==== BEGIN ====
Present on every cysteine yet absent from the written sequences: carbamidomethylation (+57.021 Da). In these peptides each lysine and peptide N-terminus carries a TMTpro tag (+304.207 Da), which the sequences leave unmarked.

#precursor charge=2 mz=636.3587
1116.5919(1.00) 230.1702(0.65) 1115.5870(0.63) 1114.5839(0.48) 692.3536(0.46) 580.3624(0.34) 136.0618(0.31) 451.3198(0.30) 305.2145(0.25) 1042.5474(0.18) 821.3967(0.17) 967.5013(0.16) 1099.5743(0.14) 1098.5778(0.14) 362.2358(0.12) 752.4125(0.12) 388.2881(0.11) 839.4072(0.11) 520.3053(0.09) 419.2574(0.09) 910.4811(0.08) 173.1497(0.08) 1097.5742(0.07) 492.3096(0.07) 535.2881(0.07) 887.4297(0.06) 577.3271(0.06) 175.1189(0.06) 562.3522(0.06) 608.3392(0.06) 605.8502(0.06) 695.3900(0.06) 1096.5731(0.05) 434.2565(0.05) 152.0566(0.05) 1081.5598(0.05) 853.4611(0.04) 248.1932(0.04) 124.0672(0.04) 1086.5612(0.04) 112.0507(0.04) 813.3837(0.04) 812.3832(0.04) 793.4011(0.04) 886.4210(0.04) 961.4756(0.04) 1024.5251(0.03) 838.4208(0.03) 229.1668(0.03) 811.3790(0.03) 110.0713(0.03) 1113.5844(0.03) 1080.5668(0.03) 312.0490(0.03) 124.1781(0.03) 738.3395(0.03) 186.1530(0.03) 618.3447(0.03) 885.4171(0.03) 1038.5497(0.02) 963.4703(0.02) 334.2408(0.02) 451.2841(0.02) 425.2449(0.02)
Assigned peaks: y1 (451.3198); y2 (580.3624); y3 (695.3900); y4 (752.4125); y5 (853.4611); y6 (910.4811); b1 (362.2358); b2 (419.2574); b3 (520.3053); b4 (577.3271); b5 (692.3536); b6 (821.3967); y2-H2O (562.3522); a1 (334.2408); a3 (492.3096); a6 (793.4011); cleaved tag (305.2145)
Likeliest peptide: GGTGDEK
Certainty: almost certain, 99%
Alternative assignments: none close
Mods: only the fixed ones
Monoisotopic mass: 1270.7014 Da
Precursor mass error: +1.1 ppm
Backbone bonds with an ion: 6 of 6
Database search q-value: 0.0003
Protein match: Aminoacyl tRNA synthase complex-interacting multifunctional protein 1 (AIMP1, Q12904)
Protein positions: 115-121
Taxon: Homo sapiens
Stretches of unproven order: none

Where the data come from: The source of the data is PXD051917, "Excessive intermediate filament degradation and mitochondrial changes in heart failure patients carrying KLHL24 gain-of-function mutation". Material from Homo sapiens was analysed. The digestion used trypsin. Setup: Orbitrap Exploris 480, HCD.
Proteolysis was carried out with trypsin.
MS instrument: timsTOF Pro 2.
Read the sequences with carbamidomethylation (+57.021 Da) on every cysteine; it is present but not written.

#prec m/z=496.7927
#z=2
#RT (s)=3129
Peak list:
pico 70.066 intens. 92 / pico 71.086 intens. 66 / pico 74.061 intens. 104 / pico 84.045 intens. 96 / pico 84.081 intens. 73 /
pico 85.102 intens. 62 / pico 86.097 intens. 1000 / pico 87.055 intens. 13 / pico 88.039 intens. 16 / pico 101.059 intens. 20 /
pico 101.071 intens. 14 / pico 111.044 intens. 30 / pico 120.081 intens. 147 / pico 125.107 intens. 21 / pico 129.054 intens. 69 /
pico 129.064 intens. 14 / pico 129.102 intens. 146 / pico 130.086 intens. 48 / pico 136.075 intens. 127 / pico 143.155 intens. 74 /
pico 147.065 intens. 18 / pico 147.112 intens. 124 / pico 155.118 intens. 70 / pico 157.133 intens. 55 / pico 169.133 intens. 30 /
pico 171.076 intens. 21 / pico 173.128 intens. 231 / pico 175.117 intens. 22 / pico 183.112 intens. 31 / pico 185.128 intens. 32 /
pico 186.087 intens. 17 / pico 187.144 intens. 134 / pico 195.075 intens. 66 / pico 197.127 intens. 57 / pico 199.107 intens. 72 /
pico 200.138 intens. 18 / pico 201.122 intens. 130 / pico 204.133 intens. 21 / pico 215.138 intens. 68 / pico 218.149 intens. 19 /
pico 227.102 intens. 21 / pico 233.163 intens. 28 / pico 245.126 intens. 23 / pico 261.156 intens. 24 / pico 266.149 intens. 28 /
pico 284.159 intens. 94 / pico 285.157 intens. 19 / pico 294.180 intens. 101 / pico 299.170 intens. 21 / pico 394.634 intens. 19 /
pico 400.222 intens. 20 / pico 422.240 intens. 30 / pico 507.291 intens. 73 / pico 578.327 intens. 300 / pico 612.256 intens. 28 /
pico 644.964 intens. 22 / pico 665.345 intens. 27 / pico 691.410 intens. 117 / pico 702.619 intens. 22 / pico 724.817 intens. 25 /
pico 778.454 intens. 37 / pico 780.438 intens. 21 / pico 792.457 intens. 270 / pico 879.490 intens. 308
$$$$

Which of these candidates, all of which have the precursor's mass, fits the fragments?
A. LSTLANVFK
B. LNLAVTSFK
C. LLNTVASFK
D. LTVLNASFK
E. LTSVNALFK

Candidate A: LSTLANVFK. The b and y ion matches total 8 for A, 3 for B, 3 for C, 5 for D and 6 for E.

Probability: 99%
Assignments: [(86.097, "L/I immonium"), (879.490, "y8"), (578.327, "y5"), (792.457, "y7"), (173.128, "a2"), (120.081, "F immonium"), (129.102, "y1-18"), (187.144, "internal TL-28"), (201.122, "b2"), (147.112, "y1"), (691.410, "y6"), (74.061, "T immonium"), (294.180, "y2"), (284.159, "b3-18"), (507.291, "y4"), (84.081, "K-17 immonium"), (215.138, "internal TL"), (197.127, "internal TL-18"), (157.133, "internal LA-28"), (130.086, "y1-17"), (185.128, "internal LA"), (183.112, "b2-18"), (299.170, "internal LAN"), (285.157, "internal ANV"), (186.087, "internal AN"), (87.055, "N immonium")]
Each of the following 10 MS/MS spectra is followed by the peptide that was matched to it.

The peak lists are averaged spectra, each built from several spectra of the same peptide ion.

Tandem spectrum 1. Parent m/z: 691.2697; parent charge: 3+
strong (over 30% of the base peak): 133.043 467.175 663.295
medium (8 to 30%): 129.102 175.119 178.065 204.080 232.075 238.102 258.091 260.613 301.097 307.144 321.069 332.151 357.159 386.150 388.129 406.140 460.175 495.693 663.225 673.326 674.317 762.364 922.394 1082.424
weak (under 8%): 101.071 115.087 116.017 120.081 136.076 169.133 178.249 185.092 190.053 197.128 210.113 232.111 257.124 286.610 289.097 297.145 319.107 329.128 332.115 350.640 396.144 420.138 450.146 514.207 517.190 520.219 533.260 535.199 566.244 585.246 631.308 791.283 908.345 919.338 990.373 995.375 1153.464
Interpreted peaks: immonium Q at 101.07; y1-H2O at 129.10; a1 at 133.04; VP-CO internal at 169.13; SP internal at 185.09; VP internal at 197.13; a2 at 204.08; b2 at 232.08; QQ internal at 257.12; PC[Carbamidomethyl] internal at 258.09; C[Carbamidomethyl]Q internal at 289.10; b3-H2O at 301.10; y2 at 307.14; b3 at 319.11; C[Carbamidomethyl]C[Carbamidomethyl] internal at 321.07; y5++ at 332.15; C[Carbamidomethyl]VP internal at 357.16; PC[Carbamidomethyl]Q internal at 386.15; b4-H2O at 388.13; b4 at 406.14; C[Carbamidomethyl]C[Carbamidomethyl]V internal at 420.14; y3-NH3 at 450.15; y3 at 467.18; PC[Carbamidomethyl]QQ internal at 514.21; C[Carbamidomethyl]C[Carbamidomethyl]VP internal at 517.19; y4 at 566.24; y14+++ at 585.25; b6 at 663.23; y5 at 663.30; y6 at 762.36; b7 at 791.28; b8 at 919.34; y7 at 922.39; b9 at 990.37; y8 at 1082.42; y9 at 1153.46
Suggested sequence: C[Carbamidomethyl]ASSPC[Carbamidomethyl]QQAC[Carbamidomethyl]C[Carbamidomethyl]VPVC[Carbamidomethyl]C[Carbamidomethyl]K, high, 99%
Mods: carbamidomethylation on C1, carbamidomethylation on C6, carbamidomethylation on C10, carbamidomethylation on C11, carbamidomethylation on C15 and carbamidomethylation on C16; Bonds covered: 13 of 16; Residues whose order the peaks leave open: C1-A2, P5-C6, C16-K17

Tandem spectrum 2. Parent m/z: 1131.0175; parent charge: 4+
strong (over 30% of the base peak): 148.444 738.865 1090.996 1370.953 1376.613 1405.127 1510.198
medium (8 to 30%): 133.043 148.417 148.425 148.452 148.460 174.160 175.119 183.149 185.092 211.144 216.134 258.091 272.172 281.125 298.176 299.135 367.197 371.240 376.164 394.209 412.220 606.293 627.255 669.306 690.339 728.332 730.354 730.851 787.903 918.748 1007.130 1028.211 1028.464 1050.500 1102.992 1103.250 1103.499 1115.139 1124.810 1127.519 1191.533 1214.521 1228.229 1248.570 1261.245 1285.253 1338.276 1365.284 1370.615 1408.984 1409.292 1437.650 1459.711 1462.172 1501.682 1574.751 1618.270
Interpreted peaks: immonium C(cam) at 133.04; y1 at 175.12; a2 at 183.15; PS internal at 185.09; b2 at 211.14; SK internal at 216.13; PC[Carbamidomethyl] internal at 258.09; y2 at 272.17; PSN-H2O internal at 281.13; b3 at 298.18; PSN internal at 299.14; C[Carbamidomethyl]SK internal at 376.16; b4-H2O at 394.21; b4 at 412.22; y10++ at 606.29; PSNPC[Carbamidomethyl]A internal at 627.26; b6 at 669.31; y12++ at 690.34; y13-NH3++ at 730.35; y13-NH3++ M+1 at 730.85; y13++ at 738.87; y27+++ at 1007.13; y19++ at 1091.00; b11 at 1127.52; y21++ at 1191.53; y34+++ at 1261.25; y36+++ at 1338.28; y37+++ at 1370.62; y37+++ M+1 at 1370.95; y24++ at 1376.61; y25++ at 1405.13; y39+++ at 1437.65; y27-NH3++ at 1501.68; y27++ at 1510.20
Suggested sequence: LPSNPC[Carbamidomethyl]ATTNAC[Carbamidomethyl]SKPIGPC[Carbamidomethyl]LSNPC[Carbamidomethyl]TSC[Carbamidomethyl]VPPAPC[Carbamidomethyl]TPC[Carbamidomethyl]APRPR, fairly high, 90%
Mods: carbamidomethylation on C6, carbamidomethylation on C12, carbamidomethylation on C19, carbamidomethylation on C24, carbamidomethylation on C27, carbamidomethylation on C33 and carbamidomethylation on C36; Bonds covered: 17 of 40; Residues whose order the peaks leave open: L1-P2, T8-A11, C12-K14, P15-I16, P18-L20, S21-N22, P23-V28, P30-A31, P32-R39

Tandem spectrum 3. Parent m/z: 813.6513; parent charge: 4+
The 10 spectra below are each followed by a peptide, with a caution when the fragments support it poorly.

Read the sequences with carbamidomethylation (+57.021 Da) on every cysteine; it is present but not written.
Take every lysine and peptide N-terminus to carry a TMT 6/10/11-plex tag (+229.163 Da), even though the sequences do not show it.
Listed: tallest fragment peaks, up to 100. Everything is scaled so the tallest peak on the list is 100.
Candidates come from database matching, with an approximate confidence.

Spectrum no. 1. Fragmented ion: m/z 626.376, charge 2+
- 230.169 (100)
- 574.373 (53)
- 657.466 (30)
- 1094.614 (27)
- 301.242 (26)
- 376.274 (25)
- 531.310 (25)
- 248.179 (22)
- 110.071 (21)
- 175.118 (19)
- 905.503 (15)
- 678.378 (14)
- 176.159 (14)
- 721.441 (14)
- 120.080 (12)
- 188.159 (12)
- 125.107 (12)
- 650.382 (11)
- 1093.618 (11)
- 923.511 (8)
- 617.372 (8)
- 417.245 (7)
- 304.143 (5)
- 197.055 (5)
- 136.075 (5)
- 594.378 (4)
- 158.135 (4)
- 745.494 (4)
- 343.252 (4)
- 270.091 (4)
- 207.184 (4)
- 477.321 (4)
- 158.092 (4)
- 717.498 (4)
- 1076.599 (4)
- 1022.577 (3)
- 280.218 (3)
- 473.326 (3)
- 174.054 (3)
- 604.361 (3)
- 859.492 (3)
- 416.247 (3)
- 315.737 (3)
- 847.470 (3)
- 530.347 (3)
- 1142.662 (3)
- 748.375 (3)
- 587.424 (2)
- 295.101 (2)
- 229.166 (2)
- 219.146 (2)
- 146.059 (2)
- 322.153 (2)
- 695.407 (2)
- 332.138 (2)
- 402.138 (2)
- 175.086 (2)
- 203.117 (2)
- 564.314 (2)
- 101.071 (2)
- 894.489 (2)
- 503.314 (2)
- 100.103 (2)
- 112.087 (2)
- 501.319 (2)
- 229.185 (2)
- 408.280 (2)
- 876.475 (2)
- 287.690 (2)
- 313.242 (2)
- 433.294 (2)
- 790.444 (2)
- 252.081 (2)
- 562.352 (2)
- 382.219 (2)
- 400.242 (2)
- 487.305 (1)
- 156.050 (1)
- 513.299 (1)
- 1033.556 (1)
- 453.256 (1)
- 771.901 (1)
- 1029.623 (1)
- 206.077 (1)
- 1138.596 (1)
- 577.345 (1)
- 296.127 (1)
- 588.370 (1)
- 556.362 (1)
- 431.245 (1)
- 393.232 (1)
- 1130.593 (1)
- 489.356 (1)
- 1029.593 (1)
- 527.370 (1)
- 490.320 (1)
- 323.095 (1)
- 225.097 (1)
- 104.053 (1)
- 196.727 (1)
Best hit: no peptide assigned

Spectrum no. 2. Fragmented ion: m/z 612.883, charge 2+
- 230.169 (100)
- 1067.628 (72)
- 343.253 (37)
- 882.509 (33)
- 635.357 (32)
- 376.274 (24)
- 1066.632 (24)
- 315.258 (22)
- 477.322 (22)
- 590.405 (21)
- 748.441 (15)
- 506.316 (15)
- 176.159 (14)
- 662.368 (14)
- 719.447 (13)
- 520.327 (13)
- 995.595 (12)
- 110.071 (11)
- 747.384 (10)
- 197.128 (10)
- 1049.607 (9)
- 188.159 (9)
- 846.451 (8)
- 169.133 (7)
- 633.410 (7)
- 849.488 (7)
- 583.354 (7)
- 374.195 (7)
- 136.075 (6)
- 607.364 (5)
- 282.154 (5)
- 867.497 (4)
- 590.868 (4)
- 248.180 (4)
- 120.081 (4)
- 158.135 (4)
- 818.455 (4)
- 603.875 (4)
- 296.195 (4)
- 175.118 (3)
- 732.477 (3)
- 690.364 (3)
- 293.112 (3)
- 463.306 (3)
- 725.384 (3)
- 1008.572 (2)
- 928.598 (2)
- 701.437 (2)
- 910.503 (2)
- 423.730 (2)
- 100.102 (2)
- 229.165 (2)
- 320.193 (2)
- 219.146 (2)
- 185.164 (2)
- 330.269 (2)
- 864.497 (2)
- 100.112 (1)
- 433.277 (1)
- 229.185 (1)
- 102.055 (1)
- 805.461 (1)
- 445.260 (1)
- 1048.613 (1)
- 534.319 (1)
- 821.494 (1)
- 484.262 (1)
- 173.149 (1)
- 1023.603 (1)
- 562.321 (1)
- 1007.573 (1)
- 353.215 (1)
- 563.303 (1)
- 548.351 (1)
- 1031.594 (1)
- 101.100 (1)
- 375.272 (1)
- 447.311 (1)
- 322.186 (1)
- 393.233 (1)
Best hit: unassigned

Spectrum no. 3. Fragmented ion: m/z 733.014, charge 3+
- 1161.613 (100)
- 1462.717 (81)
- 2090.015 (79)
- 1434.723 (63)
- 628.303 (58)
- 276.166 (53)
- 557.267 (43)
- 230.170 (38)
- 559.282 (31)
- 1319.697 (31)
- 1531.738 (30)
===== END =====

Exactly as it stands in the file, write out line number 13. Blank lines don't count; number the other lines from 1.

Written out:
Protein match: Aminoacyl tRNA synthase complex-interacting multifunctional protein 1 (AIMP1, Q12904)